GOOD MORNING from Washington, D.C. Hillary Rodham Clinton greeted the guests at the White House for the Kennedy Center Honors Sunday night in the East Room of the White House, saying: “You are the first to see the magic of Christmas in the White House. We saw it (the decorations) an hour ago, when our helicopter landed.” The president, in greeting everybody, said, “Our nation and the world is in profound change — we need our artists in a profound way.” After introducing the Kennedy Center honorees, the president, Mrs. Clinton and Chelsea greeted all the guests in the receiving line in the Blue Room, alongside an enormous tree. Mrs. Clinton was in a red, simple ball gown by Caroline Herrerra, while Chelsea was in your basic teenage black. The theme of this year’s display in the White House is based on “‘Twas the Night Before Christmas.” This year, the First Family commissioned three groups of artisans to create ornaments for the White House trees. I asked the president and Mrs. Clinton if they had seen “The American President.” They said they had, and both exuberantly said, “We loved it.” I also asked Mr. Clinton if his friend Michael Ovitz, now that he is at Disney, would be able to lend support with campaign materials, as he had in the past. The president thought perhaps not, because of Disney’s association now with a network, namely ABC. The Clintons looked particularly handsome, hale and hearty, despite the weeklong European trip … The Kennedy Center Honors gave the nation’s performing arts and artists well-needed and well-deserved hugs and kisses in the shadow of politics and politicians who’ve aimed barbs and brickbats at ‘em of late. Appropriately, the finale at Sunday night’s show in the Center was, “Take care of this house, for this house is the hope of us all, the hope of us all,” sung by the entire company. It was also a celebration of the 25th anniversary of the Kennedy Center, said Walter Cronkite, who m.c.’d the show, which will air 9- 11 p.m. Dec. 27 on CBS. The show, plus the gala supper party that followed in the center’s Grand Foyer, finale’d the weekend. Once in the Kennedy Center, the Clintons received a prolonged ovation, and the president leaned across a box to shake hands with Newt Gingrich. Mr. Clinton offered his congrats to each of the five honorees: Jacques d’Amboise, Marilyn Horne, B.B. King, Sidney Poitier and Neil Simon. The show was produced by George Stevens Jr. and Don Mischer and directed for TV by Louis J. Horvitz … The Honors medals were actually presented Saturday night in the State Dept. building’s great hall, after a dinner hosted by Deputy Secretary of State Strobe Talbott. During cocktails, guests were able to view the history of the country in 200 years of paintings, memorabilia and priceless collections. Talbott explained that Secretary of State Warren Christopher was still traveling with the president. James Wolfensohn, retiring chairman of the Kennedy Center, reminded that the Honors represent “the genius and diversity of our country.” Talbott noted how the honorees “bring our culture to the world and the world’s culture to us.” He told how the Italians consider Marilyn Horne, for example, “the world’s best singer.” And how Neil Simon, through “The Odd Couple’s” Felix and Oscar, have their counterpart “Odd Couples” everywhere — such as Washington’s “Bob and Newt.”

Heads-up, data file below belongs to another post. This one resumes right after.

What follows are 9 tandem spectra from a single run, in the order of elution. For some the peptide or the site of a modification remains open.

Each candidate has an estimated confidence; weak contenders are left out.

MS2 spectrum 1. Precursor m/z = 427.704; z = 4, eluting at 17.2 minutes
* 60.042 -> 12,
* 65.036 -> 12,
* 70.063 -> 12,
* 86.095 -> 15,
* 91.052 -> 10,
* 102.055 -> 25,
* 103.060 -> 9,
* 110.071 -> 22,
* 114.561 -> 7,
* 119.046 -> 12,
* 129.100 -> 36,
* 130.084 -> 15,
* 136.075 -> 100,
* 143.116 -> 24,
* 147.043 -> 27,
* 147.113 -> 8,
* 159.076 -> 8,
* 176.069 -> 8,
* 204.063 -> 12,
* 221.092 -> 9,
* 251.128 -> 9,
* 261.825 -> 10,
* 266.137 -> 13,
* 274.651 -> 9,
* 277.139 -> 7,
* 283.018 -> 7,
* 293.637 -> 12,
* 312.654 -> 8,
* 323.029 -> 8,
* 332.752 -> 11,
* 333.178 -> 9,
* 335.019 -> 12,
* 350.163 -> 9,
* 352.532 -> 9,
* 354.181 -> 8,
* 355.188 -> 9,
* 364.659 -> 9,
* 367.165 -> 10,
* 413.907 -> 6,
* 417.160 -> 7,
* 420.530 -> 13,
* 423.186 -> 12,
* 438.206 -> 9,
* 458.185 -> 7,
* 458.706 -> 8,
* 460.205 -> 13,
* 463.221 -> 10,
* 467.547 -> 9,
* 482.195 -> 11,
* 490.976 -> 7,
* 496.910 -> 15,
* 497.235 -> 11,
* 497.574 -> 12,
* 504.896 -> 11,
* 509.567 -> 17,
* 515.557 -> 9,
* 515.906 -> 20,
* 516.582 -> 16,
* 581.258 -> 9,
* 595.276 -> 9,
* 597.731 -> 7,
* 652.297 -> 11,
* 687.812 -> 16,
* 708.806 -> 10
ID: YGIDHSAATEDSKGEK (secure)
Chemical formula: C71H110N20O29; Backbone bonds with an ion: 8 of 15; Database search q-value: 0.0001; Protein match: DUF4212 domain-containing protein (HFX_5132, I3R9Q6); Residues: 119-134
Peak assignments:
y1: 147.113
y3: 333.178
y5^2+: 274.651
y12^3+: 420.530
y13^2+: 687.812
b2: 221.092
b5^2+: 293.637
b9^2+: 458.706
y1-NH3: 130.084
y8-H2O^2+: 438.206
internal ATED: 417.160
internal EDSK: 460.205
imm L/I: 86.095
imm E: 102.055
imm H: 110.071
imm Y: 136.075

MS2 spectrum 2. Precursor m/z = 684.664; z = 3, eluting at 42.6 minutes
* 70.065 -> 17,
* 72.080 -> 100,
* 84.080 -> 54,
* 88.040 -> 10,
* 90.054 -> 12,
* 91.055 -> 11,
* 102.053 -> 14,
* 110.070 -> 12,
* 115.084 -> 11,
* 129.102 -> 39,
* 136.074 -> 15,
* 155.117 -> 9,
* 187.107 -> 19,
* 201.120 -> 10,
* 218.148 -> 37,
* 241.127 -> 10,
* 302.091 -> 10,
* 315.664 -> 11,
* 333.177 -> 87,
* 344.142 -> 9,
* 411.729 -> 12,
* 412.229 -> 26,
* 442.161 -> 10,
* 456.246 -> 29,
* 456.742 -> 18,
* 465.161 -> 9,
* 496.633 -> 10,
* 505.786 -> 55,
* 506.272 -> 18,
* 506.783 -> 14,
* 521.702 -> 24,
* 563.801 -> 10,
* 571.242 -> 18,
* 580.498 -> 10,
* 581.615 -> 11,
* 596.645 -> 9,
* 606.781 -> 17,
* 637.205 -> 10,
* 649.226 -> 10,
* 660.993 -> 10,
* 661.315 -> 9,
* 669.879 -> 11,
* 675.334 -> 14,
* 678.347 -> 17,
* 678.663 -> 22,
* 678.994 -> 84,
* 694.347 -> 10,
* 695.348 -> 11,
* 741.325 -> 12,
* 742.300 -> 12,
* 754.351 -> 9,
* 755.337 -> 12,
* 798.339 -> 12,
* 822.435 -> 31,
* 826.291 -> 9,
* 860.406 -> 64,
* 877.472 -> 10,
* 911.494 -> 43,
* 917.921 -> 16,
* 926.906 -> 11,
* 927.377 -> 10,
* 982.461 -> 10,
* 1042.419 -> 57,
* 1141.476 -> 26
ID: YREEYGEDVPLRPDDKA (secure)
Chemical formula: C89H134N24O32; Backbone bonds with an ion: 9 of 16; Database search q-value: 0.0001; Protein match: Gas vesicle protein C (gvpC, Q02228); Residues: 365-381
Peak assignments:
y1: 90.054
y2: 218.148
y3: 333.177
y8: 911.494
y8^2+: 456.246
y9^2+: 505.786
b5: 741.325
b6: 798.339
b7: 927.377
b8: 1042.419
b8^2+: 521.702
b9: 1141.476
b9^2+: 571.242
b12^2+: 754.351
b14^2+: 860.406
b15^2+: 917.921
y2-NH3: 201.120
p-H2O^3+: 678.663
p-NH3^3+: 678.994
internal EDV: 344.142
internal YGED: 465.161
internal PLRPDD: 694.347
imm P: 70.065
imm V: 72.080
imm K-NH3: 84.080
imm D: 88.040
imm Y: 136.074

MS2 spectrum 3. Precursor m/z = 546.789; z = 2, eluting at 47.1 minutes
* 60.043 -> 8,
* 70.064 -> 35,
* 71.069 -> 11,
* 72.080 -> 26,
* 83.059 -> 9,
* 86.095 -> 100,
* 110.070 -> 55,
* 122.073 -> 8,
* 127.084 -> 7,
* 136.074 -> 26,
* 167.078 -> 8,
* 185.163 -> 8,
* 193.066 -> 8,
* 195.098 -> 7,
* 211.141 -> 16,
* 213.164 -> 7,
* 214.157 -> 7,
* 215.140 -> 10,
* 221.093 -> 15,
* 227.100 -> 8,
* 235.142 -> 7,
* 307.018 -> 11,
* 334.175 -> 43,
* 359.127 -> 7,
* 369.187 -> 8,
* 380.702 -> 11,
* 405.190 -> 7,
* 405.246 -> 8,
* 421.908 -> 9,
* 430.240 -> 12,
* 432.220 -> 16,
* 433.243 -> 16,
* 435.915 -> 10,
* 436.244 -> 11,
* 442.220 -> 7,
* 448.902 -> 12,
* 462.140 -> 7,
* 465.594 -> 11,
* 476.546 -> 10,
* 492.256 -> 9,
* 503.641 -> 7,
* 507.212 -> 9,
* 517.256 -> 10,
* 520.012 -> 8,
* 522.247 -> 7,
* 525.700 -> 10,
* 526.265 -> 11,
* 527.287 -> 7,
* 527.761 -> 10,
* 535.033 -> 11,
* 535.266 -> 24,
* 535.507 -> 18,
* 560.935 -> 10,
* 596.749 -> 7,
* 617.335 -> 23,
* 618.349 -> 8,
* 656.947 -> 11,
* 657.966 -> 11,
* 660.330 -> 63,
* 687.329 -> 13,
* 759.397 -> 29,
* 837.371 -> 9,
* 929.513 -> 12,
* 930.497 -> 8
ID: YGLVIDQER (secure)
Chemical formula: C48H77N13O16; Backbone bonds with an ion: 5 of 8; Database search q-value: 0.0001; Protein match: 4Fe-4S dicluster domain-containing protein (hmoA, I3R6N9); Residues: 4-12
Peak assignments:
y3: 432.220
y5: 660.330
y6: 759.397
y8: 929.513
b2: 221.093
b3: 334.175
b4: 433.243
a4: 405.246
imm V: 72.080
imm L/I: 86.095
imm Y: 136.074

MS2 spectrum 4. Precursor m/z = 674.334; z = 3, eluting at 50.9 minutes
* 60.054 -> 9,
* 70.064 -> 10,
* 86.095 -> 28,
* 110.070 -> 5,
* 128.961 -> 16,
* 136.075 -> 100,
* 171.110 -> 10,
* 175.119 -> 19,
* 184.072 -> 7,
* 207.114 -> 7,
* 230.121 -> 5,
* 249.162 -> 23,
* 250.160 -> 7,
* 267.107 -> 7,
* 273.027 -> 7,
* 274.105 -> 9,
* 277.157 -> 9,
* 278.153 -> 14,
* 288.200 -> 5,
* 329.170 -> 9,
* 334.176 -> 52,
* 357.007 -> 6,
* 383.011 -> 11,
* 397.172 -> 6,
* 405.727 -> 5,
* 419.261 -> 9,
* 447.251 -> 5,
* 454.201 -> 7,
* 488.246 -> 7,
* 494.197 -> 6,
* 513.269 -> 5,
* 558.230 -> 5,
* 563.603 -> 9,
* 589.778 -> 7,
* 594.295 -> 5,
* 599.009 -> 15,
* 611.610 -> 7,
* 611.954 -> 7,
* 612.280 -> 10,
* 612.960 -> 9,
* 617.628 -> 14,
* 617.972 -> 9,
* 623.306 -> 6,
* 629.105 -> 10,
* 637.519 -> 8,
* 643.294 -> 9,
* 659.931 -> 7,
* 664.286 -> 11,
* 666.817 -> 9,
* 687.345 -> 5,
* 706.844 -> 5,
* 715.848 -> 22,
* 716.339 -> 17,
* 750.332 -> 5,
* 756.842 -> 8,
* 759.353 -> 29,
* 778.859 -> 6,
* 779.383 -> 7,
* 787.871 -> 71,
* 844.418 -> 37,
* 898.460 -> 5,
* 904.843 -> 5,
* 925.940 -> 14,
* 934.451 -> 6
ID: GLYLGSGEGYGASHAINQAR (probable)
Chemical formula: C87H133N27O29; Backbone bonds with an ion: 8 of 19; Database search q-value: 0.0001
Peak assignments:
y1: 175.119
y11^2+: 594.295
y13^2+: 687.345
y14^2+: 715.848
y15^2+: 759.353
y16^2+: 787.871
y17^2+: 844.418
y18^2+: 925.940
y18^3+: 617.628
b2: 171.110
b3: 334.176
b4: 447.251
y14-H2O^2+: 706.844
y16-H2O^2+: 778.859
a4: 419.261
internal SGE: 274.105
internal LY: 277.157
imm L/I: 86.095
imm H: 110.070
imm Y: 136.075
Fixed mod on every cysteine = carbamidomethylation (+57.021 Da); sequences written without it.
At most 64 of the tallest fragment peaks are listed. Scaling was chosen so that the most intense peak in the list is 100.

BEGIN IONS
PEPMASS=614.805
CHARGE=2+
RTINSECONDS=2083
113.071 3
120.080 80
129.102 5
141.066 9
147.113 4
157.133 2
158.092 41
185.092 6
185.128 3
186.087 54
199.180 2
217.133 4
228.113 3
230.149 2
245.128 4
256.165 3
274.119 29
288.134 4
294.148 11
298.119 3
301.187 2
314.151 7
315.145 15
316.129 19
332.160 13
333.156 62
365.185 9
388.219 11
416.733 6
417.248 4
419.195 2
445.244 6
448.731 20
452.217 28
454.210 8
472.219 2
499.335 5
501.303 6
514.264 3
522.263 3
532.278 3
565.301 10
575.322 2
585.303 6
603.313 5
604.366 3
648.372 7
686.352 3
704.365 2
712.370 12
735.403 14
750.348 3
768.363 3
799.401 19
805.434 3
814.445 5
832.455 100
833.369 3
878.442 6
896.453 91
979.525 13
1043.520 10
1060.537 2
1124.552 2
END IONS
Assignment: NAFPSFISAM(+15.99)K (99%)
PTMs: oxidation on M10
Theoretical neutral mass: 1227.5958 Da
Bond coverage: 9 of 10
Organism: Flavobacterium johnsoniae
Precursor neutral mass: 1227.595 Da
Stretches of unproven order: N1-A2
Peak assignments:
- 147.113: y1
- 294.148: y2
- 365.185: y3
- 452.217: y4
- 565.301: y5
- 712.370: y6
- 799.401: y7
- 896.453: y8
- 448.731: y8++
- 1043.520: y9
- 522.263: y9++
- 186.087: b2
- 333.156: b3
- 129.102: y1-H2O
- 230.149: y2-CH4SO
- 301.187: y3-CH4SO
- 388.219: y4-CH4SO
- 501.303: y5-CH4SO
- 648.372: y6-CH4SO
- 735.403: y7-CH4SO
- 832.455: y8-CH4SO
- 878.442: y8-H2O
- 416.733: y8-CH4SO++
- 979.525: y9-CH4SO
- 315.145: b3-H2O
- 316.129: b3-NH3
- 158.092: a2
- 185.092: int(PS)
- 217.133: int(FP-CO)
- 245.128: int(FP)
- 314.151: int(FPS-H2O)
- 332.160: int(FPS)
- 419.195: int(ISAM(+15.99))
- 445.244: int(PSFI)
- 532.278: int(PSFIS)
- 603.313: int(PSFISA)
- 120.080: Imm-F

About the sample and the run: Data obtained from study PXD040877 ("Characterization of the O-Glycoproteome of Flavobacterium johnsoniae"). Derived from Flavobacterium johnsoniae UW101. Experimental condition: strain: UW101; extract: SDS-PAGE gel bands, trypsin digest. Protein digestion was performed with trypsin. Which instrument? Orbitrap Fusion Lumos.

JAMES EARL JONES M.C.’D the presentation of medals to the honorees. Maria Tallchief did the toast to d’Amboise. Leontyne Pryce made an emotional toast to Horne, saying, “Brava, brava, bravissima!” Joe Williams, to B.B. King: “In the greatest democracy in the world, we came up with a king — B.B. King.” Louis Gossett Jr., who appeared with Poitier in “A Raisin in the Sun,” said, “You are responsible for my career — singlehandedly.” Jones called Neil Simon “the American Aristophanes.” And Larry Gelbart, in making the toast to Simon: “If he doesn’t wish to rest on his laurels, it’s only because he is afraid of heights.” Wolfensohn urged CBS’ Michael Jordan, Peter Lund and Les Moonves, all on hand, “to continue the tradition” of airing the show. He gave tributes to Roger Stevens, “without whom we have no Kennedy Center,” and also to George Stevens Jr., Mischer, co-chairs of the event Buffy Kafritz and Donna McClarty, and to Caroline Peachey and Liz Stevens (Mrs. George Jr.). The Stevenses hosted the traditional Sunday brunch at the Ritz-Carlton Hotel, the hospitable host hotel for the honorees. Simon revealed to me that he is recuping from back surgery three weeks ago. He was thankful he didn’t have to write a speech of acceptance — there were none at this event, only bows and many handshakes! “If I did (have to write a speech), it would take me three weeks.” He has not given up playwriting, as was feared. Instead of writing a TV original for Robert Halmi, Simon told me he’ll now place it (untitled) onstage first — but not B’way. He’d given up the Great White Way for Off Broadway, you recall, with “London Suite”… Poitier arrived from the Chi location of “To Sir With Love II.” Whether it goes out on bigscreen for TriStar, or through its TV arm and CBS, is yet to be determined. With the new CBS/Westinghouse family, it would appear they’d like to have a Poitier starrer on the air. Poitier heads to London for the final scenes — actually the pic’s opening. Lulu and Judy Geeson will sing in the seg. He was joined at the Honors by wife Joanna, plus five of Sidney’s six daughters (the sixth is expecting). … Lew and Edie Wasserman, regulars at this cool event, arrived from N.Y. where he attended a Seagram’s board meeting. He talked of the many expansions at MCA, Universal CityWalk and the Florida studio — where the Hard Rock Cafe alone did $50 million last year … Colin Powell, seated at the State Dept. dinner table with the Don Mischers, was saying how relieved and happy he was to have made the decision not to run for the presidency. He seemed very relieved when I spoke to him … Among others from Hollywood helping Poitier celebrate was Walter Mirisch, for whom Sidney did “The Organization,””They Call Me MISTER Tibbs!” and “In the Heat of the Night.” Walter was there with son Larry. First-time attendees included Barbara and Marvin Davis, close Poitier pals, plus Wendy and Len Goldberg … Also on hand from L.A. and getting congrats for his Taper theatrical contributions, Gordon and Judy Davidson, plus Michele Lee and Fred Rappoport — he taped “Grand Ole Opry’s 70th”– the music world’s Mo Ostin, meeting up with pals Herbie Hancock, Benny Carter and Joe Williams, plus Hal David and Jack Jones.